I recently caught myself saying “I suck at this!” aloud while my toddler was within earshot. She was reading her books in the other room and seemingly didn’t react. But, we parents know that children are often aware of us, especially when we think they aren’t paying attention. Why did I feel the need to criticize myself? I burnt the blueberry pancakes. We recently got a new stove, and I’m still adjusting to the burners. As I scraped burnt bits of pancake mix from the pan, I started thinking about how I would react if my daughter expressed frustration with herself over ruining a meal. I would likely suggest she make a few minor adjustments and try again. I certainly wouldn’t berate her; nor would I accept her use of hostile words with herself. So, why do I think it is okay to use such harsh language with myself?
After the pancake incident, I decided to become more aware of my self-talk--I don’t want my daughter to grow up thinking that it is normal to belittle herself. After mindfully observing my inner and external voices for a few days, I was shocked by how often I criticized myself. I’m embarrassed to say that on any given day, I’m likely to call myself stupid several times over very minor mistakes or inadequacies. I would never let my daughter speak to herself the way I do. However, when I put myself down in front of my daughter, I am subconsciously giving her permission to speak negatively about herself. Whether I notice it or not, she is learning to be an adult by observing me. I need to demonstrate compassion for myself so that my daughter learns to do the same.
Why is this so important? Our inner voice often becomes our truth. If I repeatedly tell myself, I suck at this or I’m so stupid; I will begin to believe it. My choices will begin to reflect these beliefs and I may limit my options based on these false presumptions about myself. I know that I limited my career options by constantly affirming I’m not good at math throughout my teenage and young adult years. Truthfully, I was pretty great at what I now know is coding, and I loved geometry. It was just algebra perplexed me. Instead of working harder to understand it, I told myself I wasn’t good at algebra and accepted that as my truth.
Do we want our children to give up when faced with challenges and (wrongfully) assume they just aren’t good enough? Of course not--we want our children to be confident and demonstrate persistence. They will never fully believe that things like intelligence or talent aren’t fixed if they hear us minimize ourselves each time we encounter a barrier to success.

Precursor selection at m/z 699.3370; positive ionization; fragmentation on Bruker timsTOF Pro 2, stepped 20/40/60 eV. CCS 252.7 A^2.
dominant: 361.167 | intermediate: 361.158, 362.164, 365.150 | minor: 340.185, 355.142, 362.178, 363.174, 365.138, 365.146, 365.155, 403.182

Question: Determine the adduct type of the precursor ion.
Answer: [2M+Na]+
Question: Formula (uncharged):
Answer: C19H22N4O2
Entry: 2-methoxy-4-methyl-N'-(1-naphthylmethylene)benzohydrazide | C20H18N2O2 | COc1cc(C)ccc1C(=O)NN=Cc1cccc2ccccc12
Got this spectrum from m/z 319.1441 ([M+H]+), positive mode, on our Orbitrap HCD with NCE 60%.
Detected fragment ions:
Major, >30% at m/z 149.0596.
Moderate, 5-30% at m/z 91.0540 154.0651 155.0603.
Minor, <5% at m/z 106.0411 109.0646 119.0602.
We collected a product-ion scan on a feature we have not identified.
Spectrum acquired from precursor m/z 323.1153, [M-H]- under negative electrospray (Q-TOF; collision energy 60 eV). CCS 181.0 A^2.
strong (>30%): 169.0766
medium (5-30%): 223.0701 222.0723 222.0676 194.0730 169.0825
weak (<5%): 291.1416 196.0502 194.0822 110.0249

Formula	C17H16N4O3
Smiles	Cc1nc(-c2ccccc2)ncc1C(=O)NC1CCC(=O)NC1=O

First, we must mindfully listen to the way we talk to ourselves. Then, we can make simple language adjustments that demonstrate we believe our talents can be developed through hard work and perseverance. I’ve started using these phrases in front of my daughter: This is a little tricky for me, but I bet I can do it! and, I need to practice this a bit more. I’ve noticed that she announces when things are tricky and celebrates when she tries to do something challenging. When we are mindful about our language, we can use our words to rejoice our efforts and communicate that determination is an admirable trait. Even a simple, good enough, demonstrates self-compassion and acceptance of imperfect results.
Mindful self-talk shows that we respect ourselves and that we understand that we are still learning and growing. More importantly, it communicates the same lesson to our children, who are easily influenced by our words and actions. When you are about to criticize yourself--stop, notice the thought, picture your child, and imagine saying those words to them. If the words are too harsh for your child, then they are too harsh for you. After all, your child is learning how to treat themselves by observing you. Teach them that they are worthy of self-love.